As ConAgra Shifts HQ To Chicago, CEO Connolly Signals More Change Ahead

ConAgra CEO Sean Connolly says a zero-based budgeting review “took every expense and put it out in the parking lot.” That’s where moving vans will soon be parked, as the company prepares to shifts it headquarters to Chicago with a corporate staff that’s leaner by 1,500 workers, culled from several locations worldwide. 

Overall, ConAgra is looking to save $300 million in annual costs though the layoffs, budget cuts and improved efficiencies. The criteria for any expense getting back into the building, according to Connolly, is “whether we could attach a return to it,” Annie Gasparro reports in the Wall Street Journal. 

The move to Chicago, planned for next summer, will bring 700 jobs to the city. ConAgra will maintain some 1,200 office employees in Omaha, and it “will still be home to more of ConAgra’s workforce than any other city,” Barbara Soderlin reports for the Omaha World-Herald, although it will be the hardest-hit location. 



“We have a responsibility to ConAgra to set it up for the long haul,” Connolly tells Soderlin of the “agonizing” decision to move HQ, “even if that means we have to do difficult things in the short haul.”

Look for more to come. Connolly, the former Hillshire Brands CEO who joined ConAgra in April, tells Reuters’ Anjali Athavaley: "While we believe that we can create a lot of value with ConAgra Foods, that's only going to happen if we make bold change, and we're going to continue to push for change.” 

The marketer of Slim Jims, Peter Pan peanut butter, Orville Redenbacher popcorn and Chef Boyardee was founded in 1919 through the merger of four flour mills and was first known as Nebraska Consolidated Mills, Paul R. La Monica reports for CNNMoney. It became ConAgra in 1971.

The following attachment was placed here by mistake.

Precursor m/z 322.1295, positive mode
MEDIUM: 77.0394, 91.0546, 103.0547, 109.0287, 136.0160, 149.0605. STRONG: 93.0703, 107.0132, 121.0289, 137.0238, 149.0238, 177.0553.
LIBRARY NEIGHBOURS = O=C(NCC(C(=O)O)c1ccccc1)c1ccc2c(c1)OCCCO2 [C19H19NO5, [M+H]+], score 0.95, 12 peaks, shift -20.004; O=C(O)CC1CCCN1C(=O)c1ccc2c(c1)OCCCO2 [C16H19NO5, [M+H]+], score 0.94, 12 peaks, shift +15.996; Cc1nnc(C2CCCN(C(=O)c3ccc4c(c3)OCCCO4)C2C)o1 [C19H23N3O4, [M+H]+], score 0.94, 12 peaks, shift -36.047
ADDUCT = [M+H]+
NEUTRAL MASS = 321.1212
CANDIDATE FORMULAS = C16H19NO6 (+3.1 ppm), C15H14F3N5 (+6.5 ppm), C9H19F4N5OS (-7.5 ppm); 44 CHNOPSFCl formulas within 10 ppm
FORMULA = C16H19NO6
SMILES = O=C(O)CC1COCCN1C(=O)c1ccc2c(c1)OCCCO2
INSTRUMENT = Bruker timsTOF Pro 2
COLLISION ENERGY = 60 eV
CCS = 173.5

A ConAgra office in Naperville, Ill., 27 miles to the east of the Windy City, will be one of the locations affected. Its staff includes marketing, finance, business development and sales teams for the consumer division, and supports such brands as Hunt's, Chef Boyardee, Egg Beaters, Hebrew National and Peter Pan, reports the Naperville Sun’s Jane Donahue.

Connolly, who lives in the affluent Chicago suburb of Winnetka, “said it made sense to consolidate operations in Chicago because most of the company's consumer food division was already based in the area. Previously, frozen foods were based in Omaha while other consumer products were in Naperville,” Donahue writes. 

Connolly led Hillshire’s move from its suburban Downers Grove, Ill., headquarters to downtown Chicago in 2012 — a move he characterized as a “rebirth” at the time. 

“We need that energized culture [in Chicago] for our consumer-brands segment,” Connolly tells the WSJ’s Gasparro. “I know that drill.”

Tyson Foods acquired Hillshire Brands in April 2014.

Crain’s Chicago Business’ Greg Hinz writes that Connolly “danced a bit when I asked about widespread speculation that, after the company shrinks and reorganizes, it will be put on the block.”

“Our job is to create value for shareholders,” Connolly replied. “If another plan were to emerge that was viable and real, of course we would consider it.” But he said such talk is “speculative.”

ConAgra “follows in the footsteps of Kraft Heinz which, facing similar pressure to deliver greater profits, announced in August the layoffs of 2,500 workers, including 700 locally, and plans to relocate its Chicago-area offices to downtown Chicago,” point out Greg Trotter and Kim Janssen for the Chicago Tribune

While Chicago Mayor Rahm Emanuel “touted Chicago’s educated workforce, its transportation links, its business community and overall vibrancy as the keys to wooing an increasing number of corporate headquarters to the city,” Illinois Gov. Bruce Rauner also offered tax credits to ConAgra in return for a promise to bring at least 150 jobs to Illinois for at least 15 years, Trotter and Janssen report. 

The “news comes as ConAgra moves forward with plans to sell its money-losing private label business, which has underperformed despite the company’s heavy investment, led by the $5 billion purchase of Ralcorp three years ago,” Fortune’s Tom Huddleston reminds us. Connolly admitted that buying Ralcorp — a deal closed by former CEO Gary Rodkin as part of the company’s “Recipe for Growth” strategy in January 2013 — was a mistake when he announced the plan to divest it in late June.

The recipe du jour at ConAgra appears to be decidedly lean and lo-cal.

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